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Mexico to refund taxes to tourists

by John Flinn

Beginning in June, foreign visitors who arrive by air or sea will be able to get refunds on the 15-percent value added tax (VAT) they paid during their Mexican vacations.

“We know that Americans are facing a very severe recession and that some of them are choosing to only travel within the United States,” Benjamín Díaz, a Mexico Tourism Ministry official, told BusinessWeek. “It’s important for Mexico to offer those Americans who decide to travel abroad despite the recession an extra economic incentive: giving them back their tax.”

Mexico is setting up kiosks at five major international airports - Mexico City, Cancun, Guadalajara, Los Cabos and Puerto Vallarta - where visitors can reclaim the VAT they’ve paid on goods totaling at least 1,200 pesos ($115).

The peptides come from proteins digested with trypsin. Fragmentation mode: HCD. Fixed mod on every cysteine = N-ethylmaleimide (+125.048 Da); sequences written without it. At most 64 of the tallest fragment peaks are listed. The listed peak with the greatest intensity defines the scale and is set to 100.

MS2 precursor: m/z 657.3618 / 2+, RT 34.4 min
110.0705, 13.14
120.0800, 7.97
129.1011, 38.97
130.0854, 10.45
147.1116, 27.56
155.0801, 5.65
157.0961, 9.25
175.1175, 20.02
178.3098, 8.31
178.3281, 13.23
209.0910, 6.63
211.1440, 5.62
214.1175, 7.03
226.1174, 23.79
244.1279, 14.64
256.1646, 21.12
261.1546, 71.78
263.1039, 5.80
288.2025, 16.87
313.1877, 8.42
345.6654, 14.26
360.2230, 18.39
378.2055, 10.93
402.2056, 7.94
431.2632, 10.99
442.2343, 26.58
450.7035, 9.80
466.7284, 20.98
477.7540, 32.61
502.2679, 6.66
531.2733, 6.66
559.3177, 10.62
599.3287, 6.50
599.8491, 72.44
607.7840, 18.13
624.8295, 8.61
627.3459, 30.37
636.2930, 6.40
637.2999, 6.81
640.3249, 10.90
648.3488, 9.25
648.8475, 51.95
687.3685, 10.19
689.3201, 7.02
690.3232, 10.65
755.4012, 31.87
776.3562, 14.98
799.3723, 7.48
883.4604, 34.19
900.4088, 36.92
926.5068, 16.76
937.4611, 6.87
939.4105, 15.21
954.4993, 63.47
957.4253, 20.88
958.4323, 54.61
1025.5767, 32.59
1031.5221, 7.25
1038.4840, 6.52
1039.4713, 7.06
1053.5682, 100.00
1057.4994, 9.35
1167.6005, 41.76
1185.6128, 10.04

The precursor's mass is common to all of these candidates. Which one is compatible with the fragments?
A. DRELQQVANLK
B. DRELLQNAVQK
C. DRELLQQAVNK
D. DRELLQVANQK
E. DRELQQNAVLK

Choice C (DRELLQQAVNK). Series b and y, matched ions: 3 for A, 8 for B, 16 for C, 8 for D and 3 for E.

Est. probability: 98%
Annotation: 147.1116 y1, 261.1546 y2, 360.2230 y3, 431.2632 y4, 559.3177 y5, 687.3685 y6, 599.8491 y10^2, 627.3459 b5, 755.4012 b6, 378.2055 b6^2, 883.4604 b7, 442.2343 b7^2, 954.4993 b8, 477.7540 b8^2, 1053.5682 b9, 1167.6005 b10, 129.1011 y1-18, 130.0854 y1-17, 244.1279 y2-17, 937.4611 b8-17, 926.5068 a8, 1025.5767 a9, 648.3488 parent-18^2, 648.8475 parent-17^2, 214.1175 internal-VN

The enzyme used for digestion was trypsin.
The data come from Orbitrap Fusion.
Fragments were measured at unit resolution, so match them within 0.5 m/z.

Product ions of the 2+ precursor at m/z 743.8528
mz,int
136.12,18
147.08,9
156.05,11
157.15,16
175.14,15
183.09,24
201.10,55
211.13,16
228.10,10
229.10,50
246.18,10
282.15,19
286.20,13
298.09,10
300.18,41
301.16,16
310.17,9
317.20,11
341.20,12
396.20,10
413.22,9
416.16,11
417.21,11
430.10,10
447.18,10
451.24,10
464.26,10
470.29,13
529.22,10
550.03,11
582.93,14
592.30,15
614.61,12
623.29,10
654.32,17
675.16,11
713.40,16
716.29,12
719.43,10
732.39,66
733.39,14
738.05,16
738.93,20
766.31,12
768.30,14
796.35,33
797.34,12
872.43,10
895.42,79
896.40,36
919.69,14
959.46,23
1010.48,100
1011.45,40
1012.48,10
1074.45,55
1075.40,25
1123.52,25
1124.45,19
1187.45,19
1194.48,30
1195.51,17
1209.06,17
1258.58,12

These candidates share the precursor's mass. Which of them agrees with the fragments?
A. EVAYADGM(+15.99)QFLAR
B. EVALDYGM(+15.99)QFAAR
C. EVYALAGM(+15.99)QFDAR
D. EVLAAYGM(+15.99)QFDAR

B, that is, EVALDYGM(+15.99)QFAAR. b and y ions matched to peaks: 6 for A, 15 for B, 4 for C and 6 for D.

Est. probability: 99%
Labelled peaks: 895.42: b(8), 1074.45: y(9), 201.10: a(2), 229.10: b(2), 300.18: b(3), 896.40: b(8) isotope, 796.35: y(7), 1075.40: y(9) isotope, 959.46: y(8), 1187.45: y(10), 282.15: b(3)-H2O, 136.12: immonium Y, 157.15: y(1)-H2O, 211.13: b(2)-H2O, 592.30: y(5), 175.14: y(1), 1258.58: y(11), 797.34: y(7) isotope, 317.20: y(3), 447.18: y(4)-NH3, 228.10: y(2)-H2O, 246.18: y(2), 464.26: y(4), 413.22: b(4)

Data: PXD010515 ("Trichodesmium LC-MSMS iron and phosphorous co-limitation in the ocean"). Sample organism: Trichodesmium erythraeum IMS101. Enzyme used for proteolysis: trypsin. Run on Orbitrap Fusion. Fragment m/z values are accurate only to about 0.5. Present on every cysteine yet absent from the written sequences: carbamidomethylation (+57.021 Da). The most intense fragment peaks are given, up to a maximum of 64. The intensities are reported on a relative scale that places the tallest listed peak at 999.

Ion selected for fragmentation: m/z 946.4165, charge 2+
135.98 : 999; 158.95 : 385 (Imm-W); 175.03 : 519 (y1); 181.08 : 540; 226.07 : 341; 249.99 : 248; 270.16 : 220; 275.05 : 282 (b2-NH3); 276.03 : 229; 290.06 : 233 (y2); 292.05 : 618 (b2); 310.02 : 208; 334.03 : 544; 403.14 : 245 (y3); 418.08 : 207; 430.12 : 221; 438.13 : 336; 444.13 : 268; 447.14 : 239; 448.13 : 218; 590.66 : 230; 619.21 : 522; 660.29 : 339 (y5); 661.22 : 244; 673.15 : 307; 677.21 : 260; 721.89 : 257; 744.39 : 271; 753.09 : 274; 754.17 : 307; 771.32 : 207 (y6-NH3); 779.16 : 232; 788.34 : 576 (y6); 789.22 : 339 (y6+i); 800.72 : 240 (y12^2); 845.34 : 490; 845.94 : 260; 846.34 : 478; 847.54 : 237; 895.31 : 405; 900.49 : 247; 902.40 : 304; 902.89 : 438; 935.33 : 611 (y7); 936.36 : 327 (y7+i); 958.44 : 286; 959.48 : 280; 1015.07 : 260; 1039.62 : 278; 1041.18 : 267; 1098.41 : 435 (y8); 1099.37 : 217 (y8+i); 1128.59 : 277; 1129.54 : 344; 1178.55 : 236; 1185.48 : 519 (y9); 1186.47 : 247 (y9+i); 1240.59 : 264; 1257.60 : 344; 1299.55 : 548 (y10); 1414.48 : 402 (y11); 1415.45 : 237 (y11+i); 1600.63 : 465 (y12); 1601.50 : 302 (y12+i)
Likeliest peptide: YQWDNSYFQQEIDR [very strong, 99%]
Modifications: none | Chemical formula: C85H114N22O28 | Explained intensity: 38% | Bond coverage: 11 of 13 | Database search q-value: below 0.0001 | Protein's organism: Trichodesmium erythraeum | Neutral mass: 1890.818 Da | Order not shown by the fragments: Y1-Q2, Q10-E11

To qualify, purchases must be made at approved businesses with credit or debit cards issued outside Mexico. Visitors must present their passports at the time of purchase and get a receipt and official VAT refund form from the store.

Taxes paid on hotels and meals will not be refunded, and those who cross the border by land are not eligible.

For those who qualify, half of the VAT will be refunded immediately in pesos, up to a maximum of 10,000 pesos (about $955). The balance will be credited to the tourists’ credit cards or bank accounts within 40 days, according to the announcement.

Starting next year, the program will be expanded to other airports and cruise ports.
Tourism is Mexico’s third-largest source of revenue, bringing in $13 billion last year. Eighty percent of the 21 million foreign tourists visiting Mexico last year were from the United States, lured in part by the fact that Mexico is one of the few countries where the U.S. dollar has actually increased in value over the past year.

The VAT decision, Díaz told BusinessWeek, is aimed at keeping working- and middle-class Americans returning to Mexico’s beaches and Maya ruins.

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